Browsing the net I came across this e-book service that offers 5000 free e-books. Another service was offering even more comics that comes with their e-reader. The future is so amazing isn\’t it? You have entire libraries at your disposal with a single click. And it\’s all free. Such things were unthinkable only 15 or so years ago.
This generation and the next and the next after that is certainly very lucky to have a lot of things so easily so quickly. Lucky in some regards, but perhaps not in others.
I grew up in a generation where we couldn\’t have everything. We didn\’t get 5 thousand free anything, not books and not comics. We bought comics. As a kid whenever we go to Manila for our monthly trip, my parents would give me 20 pesos to spend. Back in the 70s that was a bit of a good money. I would spend more than half of that on comics. The National Book Store reprints of Marvel and DC comics sold for 1.75 pesos each, so I would buy like maybe 5 to 6 a month. After a while I had a stack that was maybe a foot high. That was probably around 50 comics.
I valued those comics a lot because I didn\’t get them for free. Sure my parents gave me money, but it was me that took the effort to go to the store, browse the shelves and bought the comics. If I couldn\’t find an issue I liked, I would spend hours going to other places just to find them. And when I got them, I valued them greatly because I worked to get them. And because I couldn\’t afford to get a lot, those 50 or so comics got read a lot. I read them over and over. I knew those comics inside and out. As a kid, that was my most valuable possession.
And as I grew older, some of those comics got given away, but some have stayed with me. A few issues of X-men from those days are still with me, browned and stained, but still readable. On the margins are little marks and drawings I did as a kid. These comics are almost 40 years old, almost as old as me. They have weathered time and have grown old as me and yet they\’re still here. And I still know them inside and out. I can never forget.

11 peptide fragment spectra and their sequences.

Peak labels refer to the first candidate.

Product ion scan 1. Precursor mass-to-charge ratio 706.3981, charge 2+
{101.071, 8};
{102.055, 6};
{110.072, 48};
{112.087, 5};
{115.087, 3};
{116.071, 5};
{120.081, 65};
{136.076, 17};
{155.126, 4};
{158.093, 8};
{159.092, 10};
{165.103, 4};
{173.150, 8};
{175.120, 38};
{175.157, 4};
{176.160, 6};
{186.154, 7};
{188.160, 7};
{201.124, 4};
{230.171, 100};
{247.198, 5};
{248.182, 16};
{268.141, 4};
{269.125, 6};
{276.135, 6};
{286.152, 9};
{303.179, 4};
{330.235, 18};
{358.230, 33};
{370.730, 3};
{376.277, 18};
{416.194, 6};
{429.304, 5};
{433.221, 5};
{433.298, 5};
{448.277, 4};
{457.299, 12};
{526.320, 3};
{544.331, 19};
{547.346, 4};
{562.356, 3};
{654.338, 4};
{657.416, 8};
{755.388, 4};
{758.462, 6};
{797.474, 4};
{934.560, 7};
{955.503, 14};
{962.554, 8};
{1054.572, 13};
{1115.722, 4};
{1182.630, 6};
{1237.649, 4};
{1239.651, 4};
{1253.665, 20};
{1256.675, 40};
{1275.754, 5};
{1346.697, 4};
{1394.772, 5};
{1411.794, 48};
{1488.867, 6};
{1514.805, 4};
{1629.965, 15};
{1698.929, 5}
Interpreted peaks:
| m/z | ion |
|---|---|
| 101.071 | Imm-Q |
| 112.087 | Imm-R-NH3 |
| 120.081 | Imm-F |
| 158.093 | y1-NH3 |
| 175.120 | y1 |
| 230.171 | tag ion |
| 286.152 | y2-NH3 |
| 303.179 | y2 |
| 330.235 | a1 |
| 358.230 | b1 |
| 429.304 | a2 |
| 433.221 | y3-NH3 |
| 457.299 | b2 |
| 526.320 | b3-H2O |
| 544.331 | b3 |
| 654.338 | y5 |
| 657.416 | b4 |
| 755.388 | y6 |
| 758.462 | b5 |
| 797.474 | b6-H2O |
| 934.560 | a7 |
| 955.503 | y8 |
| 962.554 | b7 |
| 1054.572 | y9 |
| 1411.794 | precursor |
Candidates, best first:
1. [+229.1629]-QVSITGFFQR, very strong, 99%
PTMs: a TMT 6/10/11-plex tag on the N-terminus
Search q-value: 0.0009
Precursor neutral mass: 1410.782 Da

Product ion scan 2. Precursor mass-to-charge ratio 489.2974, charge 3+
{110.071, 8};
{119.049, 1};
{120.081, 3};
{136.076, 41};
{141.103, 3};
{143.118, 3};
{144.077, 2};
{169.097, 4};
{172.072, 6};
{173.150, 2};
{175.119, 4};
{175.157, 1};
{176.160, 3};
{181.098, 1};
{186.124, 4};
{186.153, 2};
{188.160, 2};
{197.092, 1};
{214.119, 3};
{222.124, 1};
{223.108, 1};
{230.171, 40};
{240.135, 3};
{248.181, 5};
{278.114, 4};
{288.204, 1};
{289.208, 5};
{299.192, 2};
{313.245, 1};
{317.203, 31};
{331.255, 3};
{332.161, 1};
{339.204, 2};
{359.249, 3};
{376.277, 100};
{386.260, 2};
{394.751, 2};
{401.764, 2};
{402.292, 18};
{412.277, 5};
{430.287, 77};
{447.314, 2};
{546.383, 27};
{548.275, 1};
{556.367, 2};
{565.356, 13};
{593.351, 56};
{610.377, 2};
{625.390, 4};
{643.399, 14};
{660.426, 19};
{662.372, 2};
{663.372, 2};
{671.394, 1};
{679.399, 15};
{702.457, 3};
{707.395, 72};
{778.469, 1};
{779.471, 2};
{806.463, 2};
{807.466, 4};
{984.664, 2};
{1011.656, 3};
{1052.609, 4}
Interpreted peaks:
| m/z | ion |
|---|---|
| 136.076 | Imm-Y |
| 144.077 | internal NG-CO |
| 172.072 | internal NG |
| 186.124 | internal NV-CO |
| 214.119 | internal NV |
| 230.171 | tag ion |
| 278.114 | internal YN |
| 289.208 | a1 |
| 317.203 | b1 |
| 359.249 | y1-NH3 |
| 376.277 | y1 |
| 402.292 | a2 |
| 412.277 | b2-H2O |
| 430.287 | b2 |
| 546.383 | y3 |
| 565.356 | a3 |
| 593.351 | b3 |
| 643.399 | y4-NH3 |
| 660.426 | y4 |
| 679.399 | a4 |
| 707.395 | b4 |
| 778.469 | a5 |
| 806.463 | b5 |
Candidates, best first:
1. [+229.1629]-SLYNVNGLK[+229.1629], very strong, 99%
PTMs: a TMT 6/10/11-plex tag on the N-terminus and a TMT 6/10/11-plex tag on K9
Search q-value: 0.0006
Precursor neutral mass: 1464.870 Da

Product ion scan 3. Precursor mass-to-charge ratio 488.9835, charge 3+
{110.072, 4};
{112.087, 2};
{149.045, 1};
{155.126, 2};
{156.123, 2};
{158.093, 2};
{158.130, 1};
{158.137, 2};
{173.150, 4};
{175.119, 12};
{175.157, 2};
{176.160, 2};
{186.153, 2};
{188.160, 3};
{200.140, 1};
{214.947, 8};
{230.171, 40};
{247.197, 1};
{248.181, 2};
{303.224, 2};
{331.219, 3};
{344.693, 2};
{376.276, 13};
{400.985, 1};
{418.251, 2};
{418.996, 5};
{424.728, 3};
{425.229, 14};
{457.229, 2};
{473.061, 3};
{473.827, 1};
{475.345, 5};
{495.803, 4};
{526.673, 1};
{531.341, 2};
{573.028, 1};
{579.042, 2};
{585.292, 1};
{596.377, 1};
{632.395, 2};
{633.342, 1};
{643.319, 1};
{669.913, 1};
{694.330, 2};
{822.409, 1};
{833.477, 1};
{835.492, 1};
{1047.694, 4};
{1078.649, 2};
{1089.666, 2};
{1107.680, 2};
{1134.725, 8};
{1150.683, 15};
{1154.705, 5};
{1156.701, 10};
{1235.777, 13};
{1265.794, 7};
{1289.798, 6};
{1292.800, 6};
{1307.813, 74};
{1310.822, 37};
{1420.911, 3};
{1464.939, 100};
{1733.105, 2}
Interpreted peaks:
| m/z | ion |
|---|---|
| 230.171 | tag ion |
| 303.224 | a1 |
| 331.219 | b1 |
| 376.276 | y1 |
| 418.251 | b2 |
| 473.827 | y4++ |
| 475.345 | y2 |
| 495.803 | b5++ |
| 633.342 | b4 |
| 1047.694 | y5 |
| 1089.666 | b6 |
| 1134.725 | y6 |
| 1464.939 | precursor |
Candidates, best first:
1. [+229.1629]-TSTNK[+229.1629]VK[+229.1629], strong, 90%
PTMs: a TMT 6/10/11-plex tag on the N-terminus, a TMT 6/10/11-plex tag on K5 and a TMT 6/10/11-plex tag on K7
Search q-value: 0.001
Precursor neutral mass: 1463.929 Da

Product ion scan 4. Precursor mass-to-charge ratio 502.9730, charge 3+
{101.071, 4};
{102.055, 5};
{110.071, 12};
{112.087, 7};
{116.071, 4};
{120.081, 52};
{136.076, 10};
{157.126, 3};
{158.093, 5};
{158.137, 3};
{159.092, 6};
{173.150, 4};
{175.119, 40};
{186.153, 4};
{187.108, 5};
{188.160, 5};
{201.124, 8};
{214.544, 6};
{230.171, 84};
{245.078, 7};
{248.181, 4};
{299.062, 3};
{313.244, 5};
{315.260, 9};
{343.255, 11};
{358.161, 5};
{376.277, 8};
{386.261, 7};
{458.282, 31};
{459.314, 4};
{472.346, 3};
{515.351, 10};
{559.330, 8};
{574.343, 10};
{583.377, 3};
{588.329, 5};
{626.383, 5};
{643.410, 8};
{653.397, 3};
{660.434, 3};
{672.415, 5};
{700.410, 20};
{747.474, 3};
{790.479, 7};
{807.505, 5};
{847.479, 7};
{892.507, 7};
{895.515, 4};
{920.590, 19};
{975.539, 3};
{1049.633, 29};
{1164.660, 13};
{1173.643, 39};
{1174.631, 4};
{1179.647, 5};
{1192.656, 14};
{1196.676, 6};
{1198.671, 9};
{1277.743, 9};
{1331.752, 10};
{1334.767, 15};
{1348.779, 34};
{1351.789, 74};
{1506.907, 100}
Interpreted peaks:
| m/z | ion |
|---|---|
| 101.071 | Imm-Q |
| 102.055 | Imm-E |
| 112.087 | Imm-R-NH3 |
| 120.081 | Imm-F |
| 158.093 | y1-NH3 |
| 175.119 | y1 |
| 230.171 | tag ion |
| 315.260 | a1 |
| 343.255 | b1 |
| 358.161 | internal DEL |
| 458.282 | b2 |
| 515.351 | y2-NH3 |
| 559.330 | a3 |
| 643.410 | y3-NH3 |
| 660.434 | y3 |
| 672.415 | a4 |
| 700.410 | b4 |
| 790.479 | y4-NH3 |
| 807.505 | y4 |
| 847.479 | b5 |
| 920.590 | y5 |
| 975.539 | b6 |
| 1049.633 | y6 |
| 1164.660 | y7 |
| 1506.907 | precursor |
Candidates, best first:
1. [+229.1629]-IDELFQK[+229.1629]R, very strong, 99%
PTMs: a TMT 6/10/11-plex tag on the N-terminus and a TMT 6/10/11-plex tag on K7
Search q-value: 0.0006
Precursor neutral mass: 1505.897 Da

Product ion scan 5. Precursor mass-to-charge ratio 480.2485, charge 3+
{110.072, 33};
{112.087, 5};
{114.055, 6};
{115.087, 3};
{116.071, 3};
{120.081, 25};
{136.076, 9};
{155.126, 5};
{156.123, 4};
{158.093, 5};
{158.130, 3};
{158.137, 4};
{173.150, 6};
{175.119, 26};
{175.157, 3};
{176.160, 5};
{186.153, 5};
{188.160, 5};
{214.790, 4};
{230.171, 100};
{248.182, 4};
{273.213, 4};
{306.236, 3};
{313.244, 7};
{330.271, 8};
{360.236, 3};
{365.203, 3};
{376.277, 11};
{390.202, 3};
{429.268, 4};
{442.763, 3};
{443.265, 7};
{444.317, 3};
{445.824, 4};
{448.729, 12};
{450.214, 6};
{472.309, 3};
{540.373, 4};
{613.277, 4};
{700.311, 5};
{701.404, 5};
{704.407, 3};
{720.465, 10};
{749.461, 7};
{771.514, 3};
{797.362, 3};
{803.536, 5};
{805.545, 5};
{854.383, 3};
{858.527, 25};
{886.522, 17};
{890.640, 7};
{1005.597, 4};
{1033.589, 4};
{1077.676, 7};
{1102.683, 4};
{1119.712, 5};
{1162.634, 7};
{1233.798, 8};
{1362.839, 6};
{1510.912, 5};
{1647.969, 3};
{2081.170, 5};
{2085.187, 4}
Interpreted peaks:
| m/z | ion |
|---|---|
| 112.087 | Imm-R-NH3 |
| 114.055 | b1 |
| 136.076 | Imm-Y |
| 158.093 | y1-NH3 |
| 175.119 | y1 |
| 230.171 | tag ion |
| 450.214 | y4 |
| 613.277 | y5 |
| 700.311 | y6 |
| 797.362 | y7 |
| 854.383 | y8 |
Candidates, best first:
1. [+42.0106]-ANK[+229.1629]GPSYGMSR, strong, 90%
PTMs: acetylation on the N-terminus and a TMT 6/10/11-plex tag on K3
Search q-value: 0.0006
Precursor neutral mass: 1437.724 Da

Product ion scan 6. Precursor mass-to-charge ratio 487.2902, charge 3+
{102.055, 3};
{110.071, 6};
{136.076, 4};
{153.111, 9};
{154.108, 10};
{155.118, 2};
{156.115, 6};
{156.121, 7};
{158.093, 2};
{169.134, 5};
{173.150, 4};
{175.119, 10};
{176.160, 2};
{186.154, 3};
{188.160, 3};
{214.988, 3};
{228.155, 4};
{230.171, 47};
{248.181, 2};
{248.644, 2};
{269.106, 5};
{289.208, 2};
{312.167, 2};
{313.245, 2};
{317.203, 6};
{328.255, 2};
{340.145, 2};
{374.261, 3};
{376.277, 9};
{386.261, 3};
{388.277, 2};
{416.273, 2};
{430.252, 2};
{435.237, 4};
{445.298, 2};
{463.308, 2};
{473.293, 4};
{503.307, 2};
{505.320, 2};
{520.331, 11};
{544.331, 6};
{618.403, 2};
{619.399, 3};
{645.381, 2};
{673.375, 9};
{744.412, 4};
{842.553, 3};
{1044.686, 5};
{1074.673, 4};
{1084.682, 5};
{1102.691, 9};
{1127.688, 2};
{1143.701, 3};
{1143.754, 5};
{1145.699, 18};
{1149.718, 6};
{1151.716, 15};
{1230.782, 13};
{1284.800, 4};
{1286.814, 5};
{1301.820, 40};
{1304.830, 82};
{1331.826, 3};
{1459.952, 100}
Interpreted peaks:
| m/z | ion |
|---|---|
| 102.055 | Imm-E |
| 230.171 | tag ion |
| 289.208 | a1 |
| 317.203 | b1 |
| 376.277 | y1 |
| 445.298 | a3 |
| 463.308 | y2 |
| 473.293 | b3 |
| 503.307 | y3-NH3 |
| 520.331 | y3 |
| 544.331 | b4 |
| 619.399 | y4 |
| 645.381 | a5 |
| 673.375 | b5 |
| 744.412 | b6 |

I can\’t help but think that kids today get so spoiled at having so many free stuff that they no longer value what they have. 5000, 7000 free comics? For real? Are these kids ever going to read all of them? I highly doubt it. And when they get so many free things so easily so quickly, these comics will be equally without value and will be equally disposable. I can imagine these comics get simply browsed at best. Maybe 10 or 20 get read from cover to cover, but it\’s more likely their eyes will just gloss over the rest. And when the next free batch comes along, the old batch will just get erased, forgotten.
I may seem just like an old fart who may not get kids, envious of the great things they have, but I\’m really not. I could care less for 7000 free digital comics. I just feel bad for the kids today who can never experience the wonder of collecting, of going out and searching for missed issues and the thrill that they could feel upon finding it after searching for hours, may be days, maybe even weeks. That sense of awe and hair raising thrill that one feels at the extraordinarily luck at finding a rare issue.
You don\’t get that with digital comics. Rare issues are non-existent. Just call it up on your gadget and within seconds it\’s there. No effort at all.
Isn\’t it any wonder why I always prefer print? Why I always prefer my own comics in print and has always resisted making my work easily available as a digital download? I want my work to be valued. I want my work to be kept and held and cherished. I want my work to grow old with its reader, attaching itself emotionally to its owner. I don\’t want my work to be just one comic book among thousands that\’s given away, easily erased, easily disposed of.